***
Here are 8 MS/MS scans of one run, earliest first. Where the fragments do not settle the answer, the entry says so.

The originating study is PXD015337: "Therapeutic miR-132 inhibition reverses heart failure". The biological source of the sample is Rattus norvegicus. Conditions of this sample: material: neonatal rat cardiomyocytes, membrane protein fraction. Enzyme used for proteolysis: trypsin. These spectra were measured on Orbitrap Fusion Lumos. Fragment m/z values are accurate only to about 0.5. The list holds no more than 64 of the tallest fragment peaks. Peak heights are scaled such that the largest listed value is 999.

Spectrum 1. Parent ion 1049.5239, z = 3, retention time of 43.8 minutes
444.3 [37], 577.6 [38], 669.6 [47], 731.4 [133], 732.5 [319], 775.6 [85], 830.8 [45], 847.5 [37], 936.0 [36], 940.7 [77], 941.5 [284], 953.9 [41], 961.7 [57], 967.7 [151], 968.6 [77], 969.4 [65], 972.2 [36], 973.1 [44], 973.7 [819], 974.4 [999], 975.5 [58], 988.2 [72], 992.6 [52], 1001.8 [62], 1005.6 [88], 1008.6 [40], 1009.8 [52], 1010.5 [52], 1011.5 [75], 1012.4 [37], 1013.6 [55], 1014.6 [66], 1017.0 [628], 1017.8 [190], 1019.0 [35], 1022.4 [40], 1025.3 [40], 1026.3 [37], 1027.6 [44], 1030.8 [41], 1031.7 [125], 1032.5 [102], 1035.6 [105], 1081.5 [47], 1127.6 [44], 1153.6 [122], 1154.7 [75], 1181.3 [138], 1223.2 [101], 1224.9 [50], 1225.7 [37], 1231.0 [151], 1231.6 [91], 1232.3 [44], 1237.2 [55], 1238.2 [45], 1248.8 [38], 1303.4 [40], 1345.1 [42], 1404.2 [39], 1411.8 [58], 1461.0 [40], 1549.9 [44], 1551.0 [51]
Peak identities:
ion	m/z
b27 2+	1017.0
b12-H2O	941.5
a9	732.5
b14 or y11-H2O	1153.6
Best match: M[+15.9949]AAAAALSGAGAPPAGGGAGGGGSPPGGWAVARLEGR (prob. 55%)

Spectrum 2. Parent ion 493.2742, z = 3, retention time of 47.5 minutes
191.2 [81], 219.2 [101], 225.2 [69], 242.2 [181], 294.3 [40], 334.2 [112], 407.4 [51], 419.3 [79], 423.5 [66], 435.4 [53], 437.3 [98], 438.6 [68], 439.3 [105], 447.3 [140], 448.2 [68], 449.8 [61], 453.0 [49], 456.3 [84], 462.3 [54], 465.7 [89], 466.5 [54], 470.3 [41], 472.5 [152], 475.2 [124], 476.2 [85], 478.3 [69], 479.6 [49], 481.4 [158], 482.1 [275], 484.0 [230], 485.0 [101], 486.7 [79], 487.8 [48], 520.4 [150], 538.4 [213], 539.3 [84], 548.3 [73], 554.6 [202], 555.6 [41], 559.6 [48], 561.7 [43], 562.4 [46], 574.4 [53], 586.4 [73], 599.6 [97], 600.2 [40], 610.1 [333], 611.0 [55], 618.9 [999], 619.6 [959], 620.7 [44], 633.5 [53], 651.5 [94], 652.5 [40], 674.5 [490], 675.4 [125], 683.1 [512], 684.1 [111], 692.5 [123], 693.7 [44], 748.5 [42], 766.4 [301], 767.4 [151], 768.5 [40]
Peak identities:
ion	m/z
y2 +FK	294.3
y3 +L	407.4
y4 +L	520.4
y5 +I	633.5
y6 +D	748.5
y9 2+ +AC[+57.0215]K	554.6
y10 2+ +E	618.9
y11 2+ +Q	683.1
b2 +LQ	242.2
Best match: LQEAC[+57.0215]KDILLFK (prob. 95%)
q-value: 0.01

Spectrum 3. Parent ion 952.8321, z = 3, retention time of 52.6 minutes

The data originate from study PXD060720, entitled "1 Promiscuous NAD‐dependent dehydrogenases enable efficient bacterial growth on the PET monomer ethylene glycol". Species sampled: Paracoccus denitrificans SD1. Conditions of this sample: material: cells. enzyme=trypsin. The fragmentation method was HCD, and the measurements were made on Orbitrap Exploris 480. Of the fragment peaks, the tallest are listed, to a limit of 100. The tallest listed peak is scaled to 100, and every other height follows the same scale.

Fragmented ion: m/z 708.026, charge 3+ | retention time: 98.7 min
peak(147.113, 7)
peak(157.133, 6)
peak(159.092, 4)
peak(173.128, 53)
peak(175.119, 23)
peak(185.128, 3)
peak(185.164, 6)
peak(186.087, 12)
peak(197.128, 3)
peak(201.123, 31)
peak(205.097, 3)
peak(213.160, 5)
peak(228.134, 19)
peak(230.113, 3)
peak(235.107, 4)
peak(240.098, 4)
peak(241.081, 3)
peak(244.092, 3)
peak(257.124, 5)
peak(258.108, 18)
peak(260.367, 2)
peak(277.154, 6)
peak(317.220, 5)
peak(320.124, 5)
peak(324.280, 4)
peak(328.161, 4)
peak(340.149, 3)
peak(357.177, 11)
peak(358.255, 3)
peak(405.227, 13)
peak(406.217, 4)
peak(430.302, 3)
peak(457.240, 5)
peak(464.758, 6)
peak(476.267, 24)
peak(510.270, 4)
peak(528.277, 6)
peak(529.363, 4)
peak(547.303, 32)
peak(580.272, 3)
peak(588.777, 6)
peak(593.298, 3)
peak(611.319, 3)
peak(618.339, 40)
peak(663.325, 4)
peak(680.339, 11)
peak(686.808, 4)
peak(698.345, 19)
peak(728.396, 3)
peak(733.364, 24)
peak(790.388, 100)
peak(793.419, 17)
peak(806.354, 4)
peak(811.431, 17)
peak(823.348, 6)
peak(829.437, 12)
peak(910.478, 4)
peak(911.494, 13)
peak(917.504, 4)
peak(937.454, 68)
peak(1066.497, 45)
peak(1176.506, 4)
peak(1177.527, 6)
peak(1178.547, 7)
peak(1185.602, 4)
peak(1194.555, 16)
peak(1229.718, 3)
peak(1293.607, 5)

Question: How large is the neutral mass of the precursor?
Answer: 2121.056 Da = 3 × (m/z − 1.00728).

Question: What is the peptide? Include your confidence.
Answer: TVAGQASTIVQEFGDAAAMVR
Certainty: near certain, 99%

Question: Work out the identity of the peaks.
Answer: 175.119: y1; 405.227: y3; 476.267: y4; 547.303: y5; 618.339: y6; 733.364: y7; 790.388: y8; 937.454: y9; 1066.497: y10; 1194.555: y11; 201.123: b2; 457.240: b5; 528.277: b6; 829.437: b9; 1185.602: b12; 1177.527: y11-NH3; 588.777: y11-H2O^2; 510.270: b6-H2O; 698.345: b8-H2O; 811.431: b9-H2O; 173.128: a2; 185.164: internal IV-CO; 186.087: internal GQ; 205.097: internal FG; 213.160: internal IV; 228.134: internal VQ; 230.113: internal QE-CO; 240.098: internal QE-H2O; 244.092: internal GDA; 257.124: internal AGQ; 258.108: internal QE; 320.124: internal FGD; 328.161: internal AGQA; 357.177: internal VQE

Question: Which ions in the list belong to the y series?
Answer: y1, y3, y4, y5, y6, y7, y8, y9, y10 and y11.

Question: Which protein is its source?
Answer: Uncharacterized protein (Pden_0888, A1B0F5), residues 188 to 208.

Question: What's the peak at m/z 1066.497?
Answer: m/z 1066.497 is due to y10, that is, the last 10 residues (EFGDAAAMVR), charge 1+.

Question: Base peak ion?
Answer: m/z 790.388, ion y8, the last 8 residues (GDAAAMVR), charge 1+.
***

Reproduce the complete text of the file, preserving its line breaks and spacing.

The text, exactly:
Here are 8 MS/MS scans of one run, earliest first. Where the fragments do not settle the answer, the entry says so.

The originating study is PXD015337: "Therapeutic miR-132 inhibition reverses heart failure". The biological source of the sample is Rattus norvegicus. Conditions of this sample: material: neonatal rat cardiomyocytes, membrane protein fraction. Enzyme used for proteolysis: trypsin. These spectra were measured on Orbitrap Fusion Lumos. Fragment m/z values are accurate only to about 0.5. The list holds no more than 64 of the tallest fragment peaks. Peak heights are scaled such that the largest listed value is 999.

Spectrum 1. Parent ion 1049.5239, z = 3, retention time of 43.8 minutes
444.3 [37], 577.6 [38], 669.6 [47], 731.4 [133], 732.5 [319], 775.6 [85], 830.8 [45], 847.5 [37], 936.0 [36], 940.7 [77], 941.5 [284], 953.9 [41], 961.7 [57], 967.7 [151], 968.6 [77], 969.4 [65], 972.2 [36], 973.1 [44], 973.7 [819], 974.4 [999], 975.5 [58], 988.2 [72], 992.6 [52], 1001.8 [62], 1005.6 [88], 1008.6 [40], 1009.8 [52], 1010.5 [52], 1011.5 [75], 1012.4 [37], 1013.6 [55], 1014.6 [66], 1017.0 [628], 1017.8 [190], 1019.0 [35], 1022.4 [40], 1025.3 [40], 1026.3 [37], 1027.6 [44], 1030.8 [41], 1031.7 [125], 1032.5 [102], 1035.6 [105], 1081.5 [47], 1127.6 [44], 1153.6 [122], 1154.7 [75], 1181.3 [138], 1223.2 [101], 1224.9 [50], 1225.7 [37], 1231.0 [151], 1231.6 [91], 1232.3 [44], 1237.2 [55], 1238.2 [45], 1248.8 [38], 1303.4 [40], 1345.1 [42], 1404.2 [39], 1411.8 [58], 1461.0 [40], 1549.9 [44], 1551.0 [51]
Peak identities:
ion	m/z
b27 2+	1017.0
b12-H2O	941.5
a9	732.5
b14 or y11-H2O	1153.6
Best match: M[+15.9949]AAAAALSGAGAPPAGGGAGGGGSPPGGWAVARLEGR (prob. 55%)

Spectrum 2. Parent ion 493.2742, z = 3, retention time of 47.5 minutes
191.2 [81], 219.2 [101], 225.2 [69], 242.2 [181], 294.3 [40], 334.2 [112], 407.4 [51], 419.3 [79], 423.5 [66], 435.4 [53], 437.3 [98], 438.6 [68], 439.3 [105], 447.3 [140], 448.2 [68], 449.8 [61], 453.0 [49], 456.3 [84], 462.3 [54], 465.7 [89], 466.5 [54], 470.3 [41], 472.5 [152], 475.2 [124], 476.2 [85], 478.3 [69], 479.6 [49], 481.4 [158], 482.1 [275], 484.0 [230], 485.0 [101], 486.7 [79], 487.8 [48], 520.4 [150], 538.4 [213], 539.3 [84], 548.3 [73], 554.6 [202], 555.6 [41], 559.6 [48], 561.7 [43], 562.4 [46], 574.4 [53], 586.4 [73], 599.6 [97], 600.2 [40], 610.1 [333], 611.0 [55], 618.9 [999], 619.6 [959], 620.7 [44], 633.5 [53], 651.5 [94], 652.5 [40], 674.5 [490], 675.4 [125], 683.1 [512], 684.1 [111], 692.5 [123], 693.7 [44], 748.5 [42], 766.4 [301], 767.4 [151], 768.5 [40]
Peak identities:
ion	m/z
y2 +FK	294.3
y3 +L	407.4
y4 +L	520.4
y5 +I	633.5
y6 +D	748.5
y9 2+ +AC[+57.0215]K	554.6
y10 2+ +E	618.9
y11 2+ +Q	683.1
b2 +LQ	242.2
Best match: LQEAC[+57.0215]KDILLFK (prob. 95%)
q-value: 0.01

Spectrum 3. Parent ion 952.8321, z = 3, retention time of 52.6 minutes

The data originate from study PXD060720, entitled "1 Promiscuous NAD‐dependent dehydrogenases enable efficient bacterial growth on the PET monomer ethylene glycol". Species sampled: Paracoccus denitrificans SD1. Conditions of this sample: material: cells. enzyme=trypsin. The fragmentation method was HCD, and the measurements were made on Orbitrap Exploris 480. Of the fragment peaks, the tallest are listed, to a limit of 100. The tallest listed peak is scaled to 100, and every other height follows the same scale.

Fragmented ion: m/z 708.026, charge 3+ | retention time: 98.7 min
peak(147.113, 7)
peak(157.133, 6)
peak(159.092, 4)
peak(173.128, 53)
peak(175.119, 23)
peak(185.128, 3)
peak(185.164, 6)
peak(186.087, 12)
peak(197.128, 3)
peak(201.123, 31)
peak(205.097, 3)
peak(213.160, 5)
peak(228.134, 19)
peak(230.113, 3)
peak(235.107, 4)
peak(240.098, 4)
peak(241.081, 3)
peak(244.092, 3)
peak(257.124, 5)
peak(258.108, 18)
peak(260.367, 2)
peak(277.154, 6)
peak(317.220, 5)
peak(320.124, 5)
peak(324.280, 4)
peak(328.161, 4)
peak(340.149, 3)
peak(357.177, 11)
peak(358.255, 3)
peak(405.227, 13)
peak(406.217, 4)
peak(430.302, 3)
peak(457.240, 5)
peak(464.758, 6)
peak(476.267, 24)
peak(510.270, 4)
peak(528.277, 6)
peak(529.363, 4)
peak(547.303, 32)
peak(580.272, 3)
peak(588.777, 6)
peak(593.298, 3)
peak(611.319, 3)
peak(618.339, 40)
peak(663.325, 4)
peak(680.339, 11)
peak(686.808, 4)
peak(698.345, 19)
peak(728.396, 3)
peak(733.364, 24)
peak(790.388, 100)
peak(793.419, 17)
peak(806.354, 4)
peak(811.431, 17)
peak(823.348, 6)
peak(829.437, 12)
peak(910.478, 4)
peak(911.494, 13)
peak(917.504, 4)
peak(937.454, 68)
peak(1066.497, 45)
peak(1176.506, 4)
peak(1177.527, 6)
peak(1178.547, 7)
peak(1185.602, 4)
peak(1194.555, 16)
peak(1229.718, 3)
peak(1293.607, 5)

Question: How large is the neutral mass of the precursor?
Answer: 2121.056 Da = 3 × (m/z − 1.00728).

Question: What is the peptide? Include your confidence.
Answer: TVAGQASTIVQEFGDAAAMVR
Certainty: near certain, 99%

Question: Work out the identity of the peaks.
Answer: 175.119: y1; 405.227: y3; 476.267: y4; 547.303: y5; 618.339: y6; 733.364: y7; 790.388: y8; 937.454: y9; 1066.497: y10; 1194.555: y11; 201.123: b2; 457.240: b5; 528.277: b6; 829.437: b9; 1185.602: b12; 1177.527: y11-NH3; 588.777: y11-H2O^2; 510.270: b6-H2O; 698.345: b8-H2O; 811.431: b9-H2O; 173.128: a2; 185.164: internal IV-CO; 186.087: internal GQ; 205.097: internal FG; 213.160: internal IV; 228.134: internal VQ; 230.113: internal QE-CO; 240.098: internal QE-H2O; 244.092: internal GDA; 257.124: internal AGQ; 258.108: internal QE; 320.124: internal FGD; 328.161: internal AGQA; 357.177: internal VQE

Question: Which ions in the list belong to the y series?
Answer: y1, y3, y4, y5, y6, y7, y8, y9, y10 and y11.

Question: Which protein is its source?
Answer: Uncharacterized protein (Pden_0888, A1B0F5), residues 188 to 208.

Question: What's the peak at m/z 1066.497?
Answer: m/z 1066.497 is due to y10, that is, the last 10 residues (EFGDAAAMVR), charge 1+.

Question: Base peak ion?
Answer: m/z 790.388, ion y8, the last 8 residues (GDAAAMVR), charge 1+.